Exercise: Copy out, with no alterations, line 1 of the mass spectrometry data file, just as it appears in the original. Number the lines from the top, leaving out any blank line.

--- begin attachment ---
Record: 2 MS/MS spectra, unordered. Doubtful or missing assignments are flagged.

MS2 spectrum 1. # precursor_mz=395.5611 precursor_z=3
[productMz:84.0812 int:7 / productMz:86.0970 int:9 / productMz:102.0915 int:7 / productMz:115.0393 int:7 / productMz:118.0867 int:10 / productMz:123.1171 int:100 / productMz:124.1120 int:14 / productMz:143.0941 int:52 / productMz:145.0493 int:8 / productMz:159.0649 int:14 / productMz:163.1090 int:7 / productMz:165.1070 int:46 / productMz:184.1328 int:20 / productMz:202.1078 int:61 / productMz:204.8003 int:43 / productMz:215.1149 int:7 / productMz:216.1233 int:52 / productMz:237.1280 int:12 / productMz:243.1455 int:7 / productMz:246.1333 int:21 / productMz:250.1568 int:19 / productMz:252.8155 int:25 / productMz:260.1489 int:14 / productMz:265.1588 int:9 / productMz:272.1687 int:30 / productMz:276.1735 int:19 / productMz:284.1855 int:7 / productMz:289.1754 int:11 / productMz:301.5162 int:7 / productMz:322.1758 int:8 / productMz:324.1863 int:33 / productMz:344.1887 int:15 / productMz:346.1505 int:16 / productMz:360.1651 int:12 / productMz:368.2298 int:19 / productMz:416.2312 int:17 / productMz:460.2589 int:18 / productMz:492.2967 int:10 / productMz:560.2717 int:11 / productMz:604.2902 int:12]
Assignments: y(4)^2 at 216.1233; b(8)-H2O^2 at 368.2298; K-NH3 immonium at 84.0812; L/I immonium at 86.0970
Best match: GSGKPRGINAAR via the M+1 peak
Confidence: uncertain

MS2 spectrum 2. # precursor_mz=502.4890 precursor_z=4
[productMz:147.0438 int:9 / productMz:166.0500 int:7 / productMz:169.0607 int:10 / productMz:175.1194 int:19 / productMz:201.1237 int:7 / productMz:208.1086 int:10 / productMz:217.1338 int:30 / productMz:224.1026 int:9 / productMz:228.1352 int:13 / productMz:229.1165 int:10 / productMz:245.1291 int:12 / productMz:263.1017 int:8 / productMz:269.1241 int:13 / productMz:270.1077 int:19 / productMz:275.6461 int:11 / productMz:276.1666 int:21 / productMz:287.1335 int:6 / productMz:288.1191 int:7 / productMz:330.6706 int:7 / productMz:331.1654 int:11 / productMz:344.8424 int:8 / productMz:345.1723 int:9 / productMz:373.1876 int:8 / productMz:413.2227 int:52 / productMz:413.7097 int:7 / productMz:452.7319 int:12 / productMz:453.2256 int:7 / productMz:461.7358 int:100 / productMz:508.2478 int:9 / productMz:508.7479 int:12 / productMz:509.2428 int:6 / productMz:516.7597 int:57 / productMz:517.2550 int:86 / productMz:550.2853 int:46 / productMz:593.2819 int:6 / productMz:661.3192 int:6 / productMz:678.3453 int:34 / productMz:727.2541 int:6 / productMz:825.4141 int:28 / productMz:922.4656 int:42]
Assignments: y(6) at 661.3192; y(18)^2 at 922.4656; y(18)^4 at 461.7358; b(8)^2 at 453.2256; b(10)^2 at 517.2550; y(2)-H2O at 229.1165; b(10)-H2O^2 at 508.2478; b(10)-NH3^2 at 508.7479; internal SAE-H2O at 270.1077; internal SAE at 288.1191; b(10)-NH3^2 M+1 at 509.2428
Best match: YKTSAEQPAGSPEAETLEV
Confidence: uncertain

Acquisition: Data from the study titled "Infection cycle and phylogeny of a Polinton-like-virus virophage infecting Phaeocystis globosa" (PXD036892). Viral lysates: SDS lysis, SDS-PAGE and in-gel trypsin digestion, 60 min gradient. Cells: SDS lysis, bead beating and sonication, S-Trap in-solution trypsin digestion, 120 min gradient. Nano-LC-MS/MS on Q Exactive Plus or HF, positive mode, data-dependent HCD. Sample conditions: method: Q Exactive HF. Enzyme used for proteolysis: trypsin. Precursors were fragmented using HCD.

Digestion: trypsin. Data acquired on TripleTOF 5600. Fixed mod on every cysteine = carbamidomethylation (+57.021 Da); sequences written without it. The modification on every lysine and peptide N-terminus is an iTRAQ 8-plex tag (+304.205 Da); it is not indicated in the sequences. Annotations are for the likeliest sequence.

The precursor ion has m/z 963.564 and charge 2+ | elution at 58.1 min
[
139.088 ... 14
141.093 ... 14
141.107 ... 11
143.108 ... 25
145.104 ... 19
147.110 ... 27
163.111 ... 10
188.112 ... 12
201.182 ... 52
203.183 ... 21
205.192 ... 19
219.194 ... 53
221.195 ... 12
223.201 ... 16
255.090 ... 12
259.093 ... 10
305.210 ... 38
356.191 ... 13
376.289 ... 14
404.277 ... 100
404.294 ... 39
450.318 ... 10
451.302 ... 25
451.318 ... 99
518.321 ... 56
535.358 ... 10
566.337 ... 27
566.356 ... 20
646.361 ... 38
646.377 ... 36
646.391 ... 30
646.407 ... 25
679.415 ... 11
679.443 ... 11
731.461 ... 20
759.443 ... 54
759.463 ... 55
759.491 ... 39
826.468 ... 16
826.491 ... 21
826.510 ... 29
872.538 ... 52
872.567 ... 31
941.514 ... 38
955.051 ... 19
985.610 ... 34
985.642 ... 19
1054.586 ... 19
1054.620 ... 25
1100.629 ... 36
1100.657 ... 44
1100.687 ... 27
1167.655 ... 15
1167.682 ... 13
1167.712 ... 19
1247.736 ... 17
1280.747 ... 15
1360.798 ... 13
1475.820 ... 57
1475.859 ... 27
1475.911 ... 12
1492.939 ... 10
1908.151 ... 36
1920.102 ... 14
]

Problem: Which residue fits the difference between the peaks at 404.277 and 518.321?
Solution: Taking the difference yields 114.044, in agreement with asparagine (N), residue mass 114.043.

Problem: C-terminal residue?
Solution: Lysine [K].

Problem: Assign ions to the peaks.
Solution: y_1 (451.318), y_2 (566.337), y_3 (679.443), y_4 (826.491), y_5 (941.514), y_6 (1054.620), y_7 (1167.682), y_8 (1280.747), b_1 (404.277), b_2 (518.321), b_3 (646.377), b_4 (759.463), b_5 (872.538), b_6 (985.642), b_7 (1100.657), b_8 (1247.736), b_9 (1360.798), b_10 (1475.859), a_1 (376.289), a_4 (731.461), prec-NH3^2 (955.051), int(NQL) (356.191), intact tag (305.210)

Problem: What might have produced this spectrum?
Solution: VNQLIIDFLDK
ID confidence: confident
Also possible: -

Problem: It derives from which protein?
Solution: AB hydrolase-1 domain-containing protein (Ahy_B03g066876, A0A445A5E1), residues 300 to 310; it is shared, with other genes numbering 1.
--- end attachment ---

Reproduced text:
Record: 2 MS/MS spectra, unordered. Doubtful or missing assignments are flagged.